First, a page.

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Life tends to move at a sprint. Each day, the demands of work, family, and friends come thick and fast, creating a constant juggle of competing expectations. Sometimes, I get to the end of a week and feel like I don’t even know what happened. Rather than being proactive, I was simply reacting to the busyness of my schedule.
Counterintuitively, I’ve found that adding one more thing to my schedule is the best way to manage the sprint and create space for God to speak. Journaling enables me to prioritize, seek God, and re-order my life so that I’m are focused on doing the right things, not every thing. Journaling has helped me to consciously reflect on the past and deliberately choose my future. I think it can help you too.
Proverbs 14:8 says “The wisdom of the prudent is to give thought to their ways, but the folly of fools is deception.” Proverbs 14:15 and 22:19 have similar themes. Journaling is an intentional means of giving “thought to my ways”.
Journaling engages your body in the process of thinking. It’s a way to get your hands and your eyes involved in your thought life. Journaling allows you to re-read your thoughts and to organize a rush of emotions into words on a page.
When I journal, I intentionally transition out of “doing” mode and into “reflecting” mode. I cast my thoughts backwards, rather than forwards, and I weigh what has happened over the past day, week, or month. This grounds me in reality and forces me to confront situations that I’d pushed to the back of my mind. For times when I’ve sinned, journaling can lead me to repentance. For times where I’ve had victory at work or in a relationship, journaling can lead me to thanksgiving. At other times, it brings me back to my core purpose and calling in God, helping me to re-prioritize and re-focus on the things God has called me to. It culls the distractions and focuses my life.
These times of journal-based reflection often cause me to eagerly seek God and ask him to intercede. But this doesn’t have to be the moment that you put down your journal! Writing out your prayers in your journal can be powerful. Written prayers provide a record of the things you’re praying for. If you go back and re-read a section of your journal, it’ll provide an opportunity to see the ways that God has answered your prayer. For 1 John 5:15-15 says “This is the confidence we have in approaching God: that if we ask anything according to his will, he hears us. And if we know that he hears us – whatever we ask – we know that we have what we asked of him.”
Frequently, God answers our prayers but we don’t realize it because we forgot what we prayed for! But if you make a habit of writing out your prayers, you’ll have a record of answered prayers sprinkled throughout your journal. Your journal will become a testament to his faithfulness.
This is probably a more surprising use of journaling, but I encourage you to try listening prayer using a journal. Listening prayer involves being still before the Lord and asking him to speak to you. As you listen, write out the thoughts that are entering your mind. When they are written down, reread what you wrote as a way of seeing which of the words are your own thoughts and which are from the Lord. If you aren’t sure, ask God to show you which are his words and remember that his words will never contradict Scripture! When I’ve figured out which words are from him, I’ll respond to what he said by journaling a prayer response. This can initiate a conversation with God, recorded in your journal.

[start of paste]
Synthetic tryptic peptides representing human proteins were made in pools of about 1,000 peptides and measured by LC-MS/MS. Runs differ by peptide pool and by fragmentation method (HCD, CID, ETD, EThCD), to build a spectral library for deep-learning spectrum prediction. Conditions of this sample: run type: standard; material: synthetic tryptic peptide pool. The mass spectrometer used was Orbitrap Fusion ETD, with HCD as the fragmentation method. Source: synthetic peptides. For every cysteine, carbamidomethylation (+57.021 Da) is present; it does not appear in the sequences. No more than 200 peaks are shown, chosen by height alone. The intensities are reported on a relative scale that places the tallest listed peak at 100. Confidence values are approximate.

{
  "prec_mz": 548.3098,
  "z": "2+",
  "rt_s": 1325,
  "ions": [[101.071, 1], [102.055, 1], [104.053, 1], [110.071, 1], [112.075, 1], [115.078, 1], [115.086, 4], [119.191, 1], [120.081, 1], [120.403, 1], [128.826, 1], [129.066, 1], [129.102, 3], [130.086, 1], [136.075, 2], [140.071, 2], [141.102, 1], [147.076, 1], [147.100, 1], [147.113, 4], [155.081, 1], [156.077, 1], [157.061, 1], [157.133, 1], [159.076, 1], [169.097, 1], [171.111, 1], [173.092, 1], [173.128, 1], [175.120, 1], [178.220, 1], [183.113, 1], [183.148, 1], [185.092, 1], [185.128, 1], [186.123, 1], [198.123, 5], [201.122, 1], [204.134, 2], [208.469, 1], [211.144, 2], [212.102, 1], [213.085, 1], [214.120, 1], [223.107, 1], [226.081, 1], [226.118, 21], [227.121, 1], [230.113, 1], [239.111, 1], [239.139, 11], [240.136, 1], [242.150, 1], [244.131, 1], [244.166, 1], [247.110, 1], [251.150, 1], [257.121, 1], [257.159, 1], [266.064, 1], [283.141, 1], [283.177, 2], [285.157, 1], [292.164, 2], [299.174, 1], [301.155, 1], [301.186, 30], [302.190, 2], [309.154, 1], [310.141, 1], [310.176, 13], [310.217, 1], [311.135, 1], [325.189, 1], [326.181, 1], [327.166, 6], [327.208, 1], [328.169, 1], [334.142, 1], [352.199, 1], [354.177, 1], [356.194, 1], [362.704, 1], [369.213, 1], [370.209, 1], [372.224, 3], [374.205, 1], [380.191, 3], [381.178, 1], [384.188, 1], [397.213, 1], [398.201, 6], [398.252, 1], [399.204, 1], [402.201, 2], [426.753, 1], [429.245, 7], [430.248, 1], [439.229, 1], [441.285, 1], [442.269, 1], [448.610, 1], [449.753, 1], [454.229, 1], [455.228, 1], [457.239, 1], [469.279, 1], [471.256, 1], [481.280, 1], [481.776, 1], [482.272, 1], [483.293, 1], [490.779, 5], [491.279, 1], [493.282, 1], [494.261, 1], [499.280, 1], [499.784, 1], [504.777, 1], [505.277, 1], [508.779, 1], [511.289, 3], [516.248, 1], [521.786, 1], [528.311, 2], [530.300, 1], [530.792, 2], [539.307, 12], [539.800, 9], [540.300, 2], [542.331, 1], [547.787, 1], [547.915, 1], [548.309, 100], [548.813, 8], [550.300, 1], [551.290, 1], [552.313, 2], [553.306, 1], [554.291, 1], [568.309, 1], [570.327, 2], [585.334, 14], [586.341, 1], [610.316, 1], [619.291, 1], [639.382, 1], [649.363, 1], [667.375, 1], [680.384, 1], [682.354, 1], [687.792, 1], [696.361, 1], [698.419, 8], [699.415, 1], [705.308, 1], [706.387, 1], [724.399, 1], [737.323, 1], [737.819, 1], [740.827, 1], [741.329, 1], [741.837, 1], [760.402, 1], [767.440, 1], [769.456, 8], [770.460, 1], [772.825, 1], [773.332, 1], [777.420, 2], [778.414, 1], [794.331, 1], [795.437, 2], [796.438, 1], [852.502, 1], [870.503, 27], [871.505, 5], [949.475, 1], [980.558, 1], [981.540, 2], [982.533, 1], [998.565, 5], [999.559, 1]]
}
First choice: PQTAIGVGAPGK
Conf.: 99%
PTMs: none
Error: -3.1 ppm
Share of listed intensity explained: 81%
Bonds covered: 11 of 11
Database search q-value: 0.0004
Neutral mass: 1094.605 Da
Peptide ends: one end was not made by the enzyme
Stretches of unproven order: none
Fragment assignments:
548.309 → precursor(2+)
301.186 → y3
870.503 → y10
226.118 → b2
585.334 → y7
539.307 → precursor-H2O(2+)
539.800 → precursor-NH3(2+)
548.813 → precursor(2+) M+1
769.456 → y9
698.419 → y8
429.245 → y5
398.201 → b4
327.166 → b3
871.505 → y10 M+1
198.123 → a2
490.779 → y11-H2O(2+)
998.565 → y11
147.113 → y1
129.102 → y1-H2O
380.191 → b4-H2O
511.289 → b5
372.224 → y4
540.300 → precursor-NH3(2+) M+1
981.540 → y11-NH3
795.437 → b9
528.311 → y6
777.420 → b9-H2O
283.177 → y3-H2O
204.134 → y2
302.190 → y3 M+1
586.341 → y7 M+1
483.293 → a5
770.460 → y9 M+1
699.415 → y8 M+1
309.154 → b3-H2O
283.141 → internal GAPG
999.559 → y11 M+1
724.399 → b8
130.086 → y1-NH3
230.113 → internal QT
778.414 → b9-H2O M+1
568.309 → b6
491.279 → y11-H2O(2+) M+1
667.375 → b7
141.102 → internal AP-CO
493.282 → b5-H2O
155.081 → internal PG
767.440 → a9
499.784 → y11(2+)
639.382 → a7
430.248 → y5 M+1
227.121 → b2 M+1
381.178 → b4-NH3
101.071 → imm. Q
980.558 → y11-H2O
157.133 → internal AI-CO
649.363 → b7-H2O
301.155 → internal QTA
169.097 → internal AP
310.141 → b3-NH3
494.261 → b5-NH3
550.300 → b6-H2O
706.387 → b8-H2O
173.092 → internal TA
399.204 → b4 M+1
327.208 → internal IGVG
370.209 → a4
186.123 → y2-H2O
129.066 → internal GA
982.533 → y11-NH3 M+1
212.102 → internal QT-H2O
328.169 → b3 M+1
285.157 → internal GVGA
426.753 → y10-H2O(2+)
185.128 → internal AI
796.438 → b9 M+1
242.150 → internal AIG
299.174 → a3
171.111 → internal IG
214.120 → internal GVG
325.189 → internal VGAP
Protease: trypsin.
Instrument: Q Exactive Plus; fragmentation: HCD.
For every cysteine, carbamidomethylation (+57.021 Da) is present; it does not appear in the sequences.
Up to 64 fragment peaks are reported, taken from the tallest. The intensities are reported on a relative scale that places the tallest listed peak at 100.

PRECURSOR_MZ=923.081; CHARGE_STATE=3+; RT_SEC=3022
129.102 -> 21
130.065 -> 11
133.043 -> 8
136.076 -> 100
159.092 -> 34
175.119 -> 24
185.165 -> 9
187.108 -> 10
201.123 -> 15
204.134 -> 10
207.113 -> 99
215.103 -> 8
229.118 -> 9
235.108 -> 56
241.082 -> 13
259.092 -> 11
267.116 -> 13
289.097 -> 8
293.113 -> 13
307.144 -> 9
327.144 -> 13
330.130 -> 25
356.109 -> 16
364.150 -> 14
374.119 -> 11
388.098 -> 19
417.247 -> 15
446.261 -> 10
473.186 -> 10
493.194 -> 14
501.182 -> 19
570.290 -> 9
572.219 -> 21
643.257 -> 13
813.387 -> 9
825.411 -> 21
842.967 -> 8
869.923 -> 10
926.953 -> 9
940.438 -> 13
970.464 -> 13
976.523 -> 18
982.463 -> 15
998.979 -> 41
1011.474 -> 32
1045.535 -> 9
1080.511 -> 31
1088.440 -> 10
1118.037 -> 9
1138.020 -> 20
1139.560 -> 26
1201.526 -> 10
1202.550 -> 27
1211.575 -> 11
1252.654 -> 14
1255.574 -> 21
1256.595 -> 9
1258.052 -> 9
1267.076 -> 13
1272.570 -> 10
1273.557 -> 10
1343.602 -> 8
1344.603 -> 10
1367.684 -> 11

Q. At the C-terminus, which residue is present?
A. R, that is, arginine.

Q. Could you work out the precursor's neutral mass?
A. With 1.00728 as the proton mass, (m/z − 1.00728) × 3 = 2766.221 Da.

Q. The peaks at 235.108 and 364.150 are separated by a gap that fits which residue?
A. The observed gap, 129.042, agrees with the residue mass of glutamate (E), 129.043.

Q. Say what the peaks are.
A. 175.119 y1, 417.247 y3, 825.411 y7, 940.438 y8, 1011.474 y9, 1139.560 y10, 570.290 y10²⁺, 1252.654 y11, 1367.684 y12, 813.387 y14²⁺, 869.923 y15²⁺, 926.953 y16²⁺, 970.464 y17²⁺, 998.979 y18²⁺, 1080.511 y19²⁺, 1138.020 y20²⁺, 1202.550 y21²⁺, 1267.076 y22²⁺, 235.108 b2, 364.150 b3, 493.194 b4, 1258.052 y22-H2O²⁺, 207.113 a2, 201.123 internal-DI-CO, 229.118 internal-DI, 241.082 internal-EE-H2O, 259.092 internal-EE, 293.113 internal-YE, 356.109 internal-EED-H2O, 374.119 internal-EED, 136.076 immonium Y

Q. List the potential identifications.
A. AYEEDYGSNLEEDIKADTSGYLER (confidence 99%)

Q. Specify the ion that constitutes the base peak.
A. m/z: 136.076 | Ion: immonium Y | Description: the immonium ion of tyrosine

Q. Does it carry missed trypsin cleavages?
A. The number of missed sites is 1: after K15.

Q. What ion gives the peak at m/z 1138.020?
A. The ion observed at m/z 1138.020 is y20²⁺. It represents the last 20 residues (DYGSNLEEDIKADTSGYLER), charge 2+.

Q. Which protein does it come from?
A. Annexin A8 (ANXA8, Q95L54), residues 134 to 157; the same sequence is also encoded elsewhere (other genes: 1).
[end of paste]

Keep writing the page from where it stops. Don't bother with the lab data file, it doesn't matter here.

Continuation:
For some of you, this may seem like a crazy idea, but this practice gives you an opportunity to really learn what the voice of God sounds like. I’ve found it to be a really powerful way to practice hearing from him.
Below I’ve listed out some practical tips for journaling. These are the ones that work best for me but as you build the habit, you will identify other methods that work even better for you.
Be consistent – to get the most out of journaling, try to journal at least once a week (preferably every couple of days). To strengthen the habit, it can help to journal at the same time and the same place each time. This creates a rhythm that helps to grow the habit. I typically journal in the morning as a part of my quiet time. Not only does it create a routine that’s easier to keep, it also results in a journal that more accurately reflects what’s going on in life, since it won’t have large time gaps without any entries.
Make it fun – journaling can feel like a bit of a chore if you are trying to do it frequently. To counter that feeling, establish patterns around journaling that you enjoy. For example, drink coffee, sit in your favorite comfy chair, and turn on some chill music. This can go a long way towards creating positive associations around journaling.
Use a template – sometimes, it can be difficult to know what to write. When I’ve struggled with this, I’ve often based my journal entry around a list of questions. Here are a couple of the ones I’ve used in the past:
Pick a medium that works for you – I’ve journaled on paper journals and using computer programs. There are pros and cons to each, so just pick the one that works for you. For reference, I currently use OneNote for my journaling. I like it because I can type quickly, so I’m able to write more, and I can journal using my computer or phone. It also enables me to word-search through my journal.
Re-read your journal – this is important. Although the writing part of journaling is great, periodically going back and re-reading journal entries takes it to another level. I recommend re-reading the previous month’s entries at the start of each month. If you’re feeling ambitious, you can also re-read a previous year’s worth of entries at the start of a new year. Looking back at what God has done in your life can help you look forward to what God can and will do.